'Slower progress' in Theresa May's talks with DUP

"I will be making it very clear that any deal between the Tories and the DUP can not be allowed to undermine the Good Friday and subsequent agreements", O'Neill said. "If others decide that they are not coming back into the devolved administration here in Northern Ireland then those issues will have to be dealt with at Westminster", she said.

The Prime Minister may not be present as the talks continue because she is heading to Paris for a meeting with newly elected president Emmanuel Macron.

Yesterday, Mrs Foster described her discussion with Mrs May as "very good", insisting she hopes to reach a conclusion sooner rather than later.

"If that's not possible, the Labour Party stands ready to offer strong and stable leadership in the national interest".

International Human Rights committees have repeatedly found Northern Ireland's abortion laws to be in breach of human rights standards and have called upon the UK Government to remedy this.

While the DUP backed Brexit, it has already stated that it opposes a hard border and wants to maintain the Common Travel Area which would allow the movement of goods and services to go unhindered.

The DUP has also made clear it does not believe leaving the EU should hurt the economy - potentially opening the door to customs union membership.

We know other matters, such as cutting air passenger duty and increased infrastructure spending, have been discussed, but we haven't got any sense of the exact details of the deal.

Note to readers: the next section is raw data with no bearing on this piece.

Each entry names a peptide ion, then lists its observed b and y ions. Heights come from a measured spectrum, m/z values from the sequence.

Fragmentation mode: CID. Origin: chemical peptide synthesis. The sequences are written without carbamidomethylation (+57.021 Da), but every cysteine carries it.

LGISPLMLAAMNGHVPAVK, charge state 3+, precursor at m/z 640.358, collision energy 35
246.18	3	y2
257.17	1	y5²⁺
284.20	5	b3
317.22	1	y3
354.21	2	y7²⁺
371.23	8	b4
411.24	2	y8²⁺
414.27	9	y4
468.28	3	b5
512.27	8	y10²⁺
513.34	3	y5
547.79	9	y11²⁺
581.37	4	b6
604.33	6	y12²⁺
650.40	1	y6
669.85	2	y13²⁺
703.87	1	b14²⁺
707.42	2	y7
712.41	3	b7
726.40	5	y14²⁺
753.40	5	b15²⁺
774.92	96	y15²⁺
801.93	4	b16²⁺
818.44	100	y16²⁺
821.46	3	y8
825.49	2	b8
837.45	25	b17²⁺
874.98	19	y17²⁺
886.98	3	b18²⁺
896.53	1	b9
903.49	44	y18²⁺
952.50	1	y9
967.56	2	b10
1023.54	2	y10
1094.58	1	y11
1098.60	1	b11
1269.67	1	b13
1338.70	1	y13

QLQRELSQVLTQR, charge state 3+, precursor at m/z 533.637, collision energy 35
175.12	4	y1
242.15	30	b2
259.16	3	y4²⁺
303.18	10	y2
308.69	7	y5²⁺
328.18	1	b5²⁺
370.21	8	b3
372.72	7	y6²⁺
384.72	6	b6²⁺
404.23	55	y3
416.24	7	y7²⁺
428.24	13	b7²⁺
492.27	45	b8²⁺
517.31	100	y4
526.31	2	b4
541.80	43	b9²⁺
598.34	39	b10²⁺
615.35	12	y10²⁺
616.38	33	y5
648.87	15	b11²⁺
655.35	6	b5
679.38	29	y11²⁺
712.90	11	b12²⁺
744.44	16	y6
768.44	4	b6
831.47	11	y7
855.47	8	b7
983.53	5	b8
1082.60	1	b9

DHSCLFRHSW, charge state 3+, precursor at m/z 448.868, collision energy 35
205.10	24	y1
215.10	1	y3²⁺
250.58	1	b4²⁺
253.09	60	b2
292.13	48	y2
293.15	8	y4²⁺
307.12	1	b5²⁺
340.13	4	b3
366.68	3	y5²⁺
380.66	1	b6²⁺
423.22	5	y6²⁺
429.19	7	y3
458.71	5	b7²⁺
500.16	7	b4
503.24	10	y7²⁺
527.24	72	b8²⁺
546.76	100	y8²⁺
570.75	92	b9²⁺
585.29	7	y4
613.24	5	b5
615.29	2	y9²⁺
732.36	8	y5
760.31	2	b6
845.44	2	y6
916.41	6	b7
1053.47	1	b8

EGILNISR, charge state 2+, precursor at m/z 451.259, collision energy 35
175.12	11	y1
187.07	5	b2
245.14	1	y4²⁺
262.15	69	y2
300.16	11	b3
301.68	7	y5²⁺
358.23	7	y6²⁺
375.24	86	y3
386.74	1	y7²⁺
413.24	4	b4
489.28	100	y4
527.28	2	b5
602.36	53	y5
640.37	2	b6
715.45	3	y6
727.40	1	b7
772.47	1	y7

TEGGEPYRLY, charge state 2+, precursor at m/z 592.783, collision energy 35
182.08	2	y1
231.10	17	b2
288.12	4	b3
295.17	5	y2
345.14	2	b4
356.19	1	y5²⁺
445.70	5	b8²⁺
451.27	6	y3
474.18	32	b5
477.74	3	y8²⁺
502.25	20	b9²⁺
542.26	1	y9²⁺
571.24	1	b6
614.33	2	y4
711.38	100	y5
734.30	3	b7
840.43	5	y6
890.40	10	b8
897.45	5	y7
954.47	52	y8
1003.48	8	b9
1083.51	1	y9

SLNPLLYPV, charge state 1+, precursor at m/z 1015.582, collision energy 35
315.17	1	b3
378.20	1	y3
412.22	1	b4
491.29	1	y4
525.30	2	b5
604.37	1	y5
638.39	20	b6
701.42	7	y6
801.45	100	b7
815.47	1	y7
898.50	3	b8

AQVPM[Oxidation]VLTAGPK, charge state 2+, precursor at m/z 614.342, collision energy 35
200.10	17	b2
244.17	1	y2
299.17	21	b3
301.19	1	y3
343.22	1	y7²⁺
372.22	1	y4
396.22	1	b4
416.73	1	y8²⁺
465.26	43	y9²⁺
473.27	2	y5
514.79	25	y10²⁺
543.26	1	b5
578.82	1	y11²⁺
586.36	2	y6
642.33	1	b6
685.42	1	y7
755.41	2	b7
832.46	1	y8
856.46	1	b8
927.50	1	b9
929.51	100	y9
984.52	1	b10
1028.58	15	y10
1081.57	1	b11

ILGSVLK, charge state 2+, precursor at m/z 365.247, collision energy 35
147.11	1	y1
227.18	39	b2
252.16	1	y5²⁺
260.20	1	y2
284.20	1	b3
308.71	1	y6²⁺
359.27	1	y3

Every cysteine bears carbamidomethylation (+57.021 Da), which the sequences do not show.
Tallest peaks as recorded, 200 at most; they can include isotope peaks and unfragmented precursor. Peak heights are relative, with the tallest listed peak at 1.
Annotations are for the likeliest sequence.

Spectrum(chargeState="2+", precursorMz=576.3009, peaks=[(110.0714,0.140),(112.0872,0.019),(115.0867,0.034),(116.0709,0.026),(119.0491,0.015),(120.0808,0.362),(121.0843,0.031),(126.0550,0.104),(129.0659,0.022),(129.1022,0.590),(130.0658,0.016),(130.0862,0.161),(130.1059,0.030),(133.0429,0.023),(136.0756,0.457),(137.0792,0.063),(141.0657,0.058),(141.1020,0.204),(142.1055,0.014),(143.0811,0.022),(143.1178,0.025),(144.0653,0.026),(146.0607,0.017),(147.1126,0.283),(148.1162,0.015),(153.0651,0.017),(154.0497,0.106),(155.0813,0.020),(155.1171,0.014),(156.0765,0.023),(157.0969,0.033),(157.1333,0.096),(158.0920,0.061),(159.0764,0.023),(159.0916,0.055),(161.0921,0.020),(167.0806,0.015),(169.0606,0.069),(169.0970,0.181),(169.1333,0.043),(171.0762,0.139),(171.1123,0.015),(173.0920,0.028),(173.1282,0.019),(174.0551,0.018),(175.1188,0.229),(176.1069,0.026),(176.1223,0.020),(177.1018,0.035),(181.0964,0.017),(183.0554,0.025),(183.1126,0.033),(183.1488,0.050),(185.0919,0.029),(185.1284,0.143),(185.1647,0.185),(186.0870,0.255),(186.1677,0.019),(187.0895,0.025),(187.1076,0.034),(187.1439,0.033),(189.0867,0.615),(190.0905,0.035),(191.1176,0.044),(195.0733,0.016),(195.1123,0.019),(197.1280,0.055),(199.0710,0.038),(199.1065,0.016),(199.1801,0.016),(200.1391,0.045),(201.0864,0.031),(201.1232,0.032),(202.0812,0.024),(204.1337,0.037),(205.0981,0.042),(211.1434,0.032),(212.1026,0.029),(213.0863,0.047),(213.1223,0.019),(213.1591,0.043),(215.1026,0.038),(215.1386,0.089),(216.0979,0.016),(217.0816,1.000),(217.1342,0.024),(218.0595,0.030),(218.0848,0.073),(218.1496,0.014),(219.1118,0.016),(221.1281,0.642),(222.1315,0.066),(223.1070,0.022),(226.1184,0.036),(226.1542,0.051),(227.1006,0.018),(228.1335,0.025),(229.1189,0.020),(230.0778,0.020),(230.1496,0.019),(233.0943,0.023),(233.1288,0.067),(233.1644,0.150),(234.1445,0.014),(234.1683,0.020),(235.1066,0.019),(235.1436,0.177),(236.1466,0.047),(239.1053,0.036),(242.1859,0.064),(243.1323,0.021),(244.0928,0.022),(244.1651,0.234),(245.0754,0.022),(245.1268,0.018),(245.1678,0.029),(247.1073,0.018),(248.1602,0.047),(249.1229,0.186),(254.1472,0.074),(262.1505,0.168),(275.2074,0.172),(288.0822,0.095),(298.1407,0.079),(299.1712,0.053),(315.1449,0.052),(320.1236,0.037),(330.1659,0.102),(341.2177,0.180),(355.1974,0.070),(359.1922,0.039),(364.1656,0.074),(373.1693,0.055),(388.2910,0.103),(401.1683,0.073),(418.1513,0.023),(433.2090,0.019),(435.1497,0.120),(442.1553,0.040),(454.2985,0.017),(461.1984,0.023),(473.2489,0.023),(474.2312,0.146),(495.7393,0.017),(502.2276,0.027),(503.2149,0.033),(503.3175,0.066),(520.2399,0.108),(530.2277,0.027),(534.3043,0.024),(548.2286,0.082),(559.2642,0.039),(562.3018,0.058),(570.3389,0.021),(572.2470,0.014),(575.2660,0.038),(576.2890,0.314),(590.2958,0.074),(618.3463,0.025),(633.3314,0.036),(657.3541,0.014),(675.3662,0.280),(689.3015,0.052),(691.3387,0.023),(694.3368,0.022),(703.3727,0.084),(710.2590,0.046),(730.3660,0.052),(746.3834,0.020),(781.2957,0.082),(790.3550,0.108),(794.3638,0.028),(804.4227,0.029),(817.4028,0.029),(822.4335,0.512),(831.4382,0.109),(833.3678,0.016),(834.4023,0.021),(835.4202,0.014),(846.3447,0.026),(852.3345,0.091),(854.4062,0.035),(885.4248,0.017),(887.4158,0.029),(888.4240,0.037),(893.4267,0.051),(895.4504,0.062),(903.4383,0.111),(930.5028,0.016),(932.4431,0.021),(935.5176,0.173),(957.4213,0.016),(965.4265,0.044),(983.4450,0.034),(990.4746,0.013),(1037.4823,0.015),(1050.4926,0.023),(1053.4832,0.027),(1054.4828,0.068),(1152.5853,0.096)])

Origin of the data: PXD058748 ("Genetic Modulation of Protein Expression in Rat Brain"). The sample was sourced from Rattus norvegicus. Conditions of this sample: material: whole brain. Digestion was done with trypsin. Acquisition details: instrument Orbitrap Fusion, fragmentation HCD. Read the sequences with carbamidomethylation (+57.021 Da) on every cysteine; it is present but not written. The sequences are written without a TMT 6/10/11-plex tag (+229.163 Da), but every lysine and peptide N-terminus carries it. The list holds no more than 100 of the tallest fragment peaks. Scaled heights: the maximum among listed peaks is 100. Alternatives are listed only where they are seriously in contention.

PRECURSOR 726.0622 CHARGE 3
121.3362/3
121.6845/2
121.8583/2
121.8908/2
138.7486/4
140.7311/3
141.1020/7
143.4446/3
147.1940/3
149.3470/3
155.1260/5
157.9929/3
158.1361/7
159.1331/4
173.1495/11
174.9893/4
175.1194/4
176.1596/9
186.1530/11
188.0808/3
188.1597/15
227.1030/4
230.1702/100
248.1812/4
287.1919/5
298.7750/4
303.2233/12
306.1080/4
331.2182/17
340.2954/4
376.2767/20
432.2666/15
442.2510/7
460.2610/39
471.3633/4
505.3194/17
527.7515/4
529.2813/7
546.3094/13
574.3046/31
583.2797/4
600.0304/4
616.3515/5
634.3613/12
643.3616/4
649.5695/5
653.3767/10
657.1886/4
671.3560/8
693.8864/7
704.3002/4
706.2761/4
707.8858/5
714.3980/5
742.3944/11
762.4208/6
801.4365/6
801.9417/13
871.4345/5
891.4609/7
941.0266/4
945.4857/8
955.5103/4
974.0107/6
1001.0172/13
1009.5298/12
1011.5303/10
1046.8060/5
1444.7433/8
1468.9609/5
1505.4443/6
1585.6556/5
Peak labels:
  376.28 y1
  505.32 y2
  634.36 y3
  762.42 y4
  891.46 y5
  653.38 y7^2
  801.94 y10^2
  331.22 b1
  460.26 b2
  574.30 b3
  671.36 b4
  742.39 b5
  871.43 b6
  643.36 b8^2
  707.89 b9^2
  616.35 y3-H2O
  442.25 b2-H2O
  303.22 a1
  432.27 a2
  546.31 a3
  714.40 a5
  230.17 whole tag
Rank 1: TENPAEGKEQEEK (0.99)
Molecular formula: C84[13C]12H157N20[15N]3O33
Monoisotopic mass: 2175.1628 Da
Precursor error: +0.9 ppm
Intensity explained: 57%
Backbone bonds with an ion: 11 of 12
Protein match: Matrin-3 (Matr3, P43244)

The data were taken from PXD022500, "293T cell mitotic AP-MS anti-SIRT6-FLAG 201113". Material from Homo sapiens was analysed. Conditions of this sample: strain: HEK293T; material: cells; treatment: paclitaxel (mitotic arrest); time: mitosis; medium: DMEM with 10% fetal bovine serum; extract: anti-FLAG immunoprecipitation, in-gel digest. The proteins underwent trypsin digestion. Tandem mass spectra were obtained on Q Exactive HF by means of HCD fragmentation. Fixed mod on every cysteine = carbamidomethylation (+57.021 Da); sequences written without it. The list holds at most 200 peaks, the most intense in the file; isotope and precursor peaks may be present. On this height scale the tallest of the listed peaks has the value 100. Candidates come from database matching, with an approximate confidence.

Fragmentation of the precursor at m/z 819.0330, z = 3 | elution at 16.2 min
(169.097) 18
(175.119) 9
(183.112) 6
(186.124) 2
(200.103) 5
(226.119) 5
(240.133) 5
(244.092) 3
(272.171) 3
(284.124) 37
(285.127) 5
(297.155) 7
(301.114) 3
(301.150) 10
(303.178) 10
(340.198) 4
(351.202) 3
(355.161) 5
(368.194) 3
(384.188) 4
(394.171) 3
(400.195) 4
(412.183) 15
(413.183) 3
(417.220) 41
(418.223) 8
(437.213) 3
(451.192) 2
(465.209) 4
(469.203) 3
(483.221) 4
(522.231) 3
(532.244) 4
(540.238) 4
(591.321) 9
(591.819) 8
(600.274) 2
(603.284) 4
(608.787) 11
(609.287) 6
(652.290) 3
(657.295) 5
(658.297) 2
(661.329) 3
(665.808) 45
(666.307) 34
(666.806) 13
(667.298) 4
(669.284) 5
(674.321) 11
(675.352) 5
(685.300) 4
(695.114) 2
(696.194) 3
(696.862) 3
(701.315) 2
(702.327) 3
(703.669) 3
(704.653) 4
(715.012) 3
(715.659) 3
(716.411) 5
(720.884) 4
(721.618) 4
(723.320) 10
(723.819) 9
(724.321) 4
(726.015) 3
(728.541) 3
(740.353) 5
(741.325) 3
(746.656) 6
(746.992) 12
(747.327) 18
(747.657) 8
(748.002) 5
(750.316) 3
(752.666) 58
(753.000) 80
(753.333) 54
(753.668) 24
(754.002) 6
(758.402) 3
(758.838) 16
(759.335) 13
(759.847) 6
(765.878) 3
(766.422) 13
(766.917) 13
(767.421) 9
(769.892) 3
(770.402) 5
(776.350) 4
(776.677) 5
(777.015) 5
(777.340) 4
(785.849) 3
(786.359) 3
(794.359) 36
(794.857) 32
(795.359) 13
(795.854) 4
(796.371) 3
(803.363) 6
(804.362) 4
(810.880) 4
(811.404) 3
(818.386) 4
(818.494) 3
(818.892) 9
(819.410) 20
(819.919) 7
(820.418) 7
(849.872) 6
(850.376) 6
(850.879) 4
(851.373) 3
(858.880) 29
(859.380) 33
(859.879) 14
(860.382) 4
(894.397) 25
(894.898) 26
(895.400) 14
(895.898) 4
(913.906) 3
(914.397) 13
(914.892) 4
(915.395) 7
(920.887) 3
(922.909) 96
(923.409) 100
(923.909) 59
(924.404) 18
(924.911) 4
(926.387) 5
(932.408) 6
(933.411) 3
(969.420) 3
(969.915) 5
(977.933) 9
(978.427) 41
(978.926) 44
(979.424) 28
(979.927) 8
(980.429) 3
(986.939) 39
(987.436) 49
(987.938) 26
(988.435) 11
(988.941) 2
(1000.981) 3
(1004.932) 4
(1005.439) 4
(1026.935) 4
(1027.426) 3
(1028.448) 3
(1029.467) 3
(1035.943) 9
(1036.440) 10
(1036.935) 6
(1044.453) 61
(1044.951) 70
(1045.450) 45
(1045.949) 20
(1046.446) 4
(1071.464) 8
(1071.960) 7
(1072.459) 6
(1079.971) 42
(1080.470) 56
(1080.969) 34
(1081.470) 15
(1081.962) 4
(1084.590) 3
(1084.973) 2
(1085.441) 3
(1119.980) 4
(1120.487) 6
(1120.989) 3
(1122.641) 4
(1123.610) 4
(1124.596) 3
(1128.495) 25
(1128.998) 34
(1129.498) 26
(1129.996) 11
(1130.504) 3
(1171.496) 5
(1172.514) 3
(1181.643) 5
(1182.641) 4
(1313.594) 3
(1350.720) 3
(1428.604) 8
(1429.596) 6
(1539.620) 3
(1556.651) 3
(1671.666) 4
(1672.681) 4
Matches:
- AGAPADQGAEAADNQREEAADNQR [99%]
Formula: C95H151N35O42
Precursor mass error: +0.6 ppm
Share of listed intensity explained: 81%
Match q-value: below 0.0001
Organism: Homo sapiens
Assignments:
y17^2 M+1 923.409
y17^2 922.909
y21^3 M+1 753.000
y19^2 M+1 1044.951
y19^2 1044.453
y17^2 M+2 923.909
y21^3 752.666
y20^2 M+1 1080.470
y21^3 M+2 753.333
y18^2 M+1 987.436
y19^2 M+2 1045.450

Mr Adams said his party will not take its seats in Westminster or swear an oath to the Queen, joking: "No harm to her".

Sir John said he feared that the United Kingdom government would no longer be seen as an "honest broker" between the sides, suggesting the "hard men" could decide to take matters into their own hands again. They supported Sinn Féin.

May's pursuit of the DUP has raised concerns in the Conservative Party.

The Tories and the DUP are considering a "confidence and supply" arrangement which would see the Northern Irish party back the Government to get its Budget through and on confidence motions.

Following the result of last week's General Election, DUP leader Arlene Foster is holding talks with Theresa May over supporting a minority Tory government.

But the other Stormont parties have warned that any deal between the DUP and Conservatives could make restoring power sharing more hard. These include a commitment by London to do more to attract Foreign Direct Investment into the province, improvement in connectivity between Northern Ireland and Great Britain - including a guarantee of direct access to London's hub airports.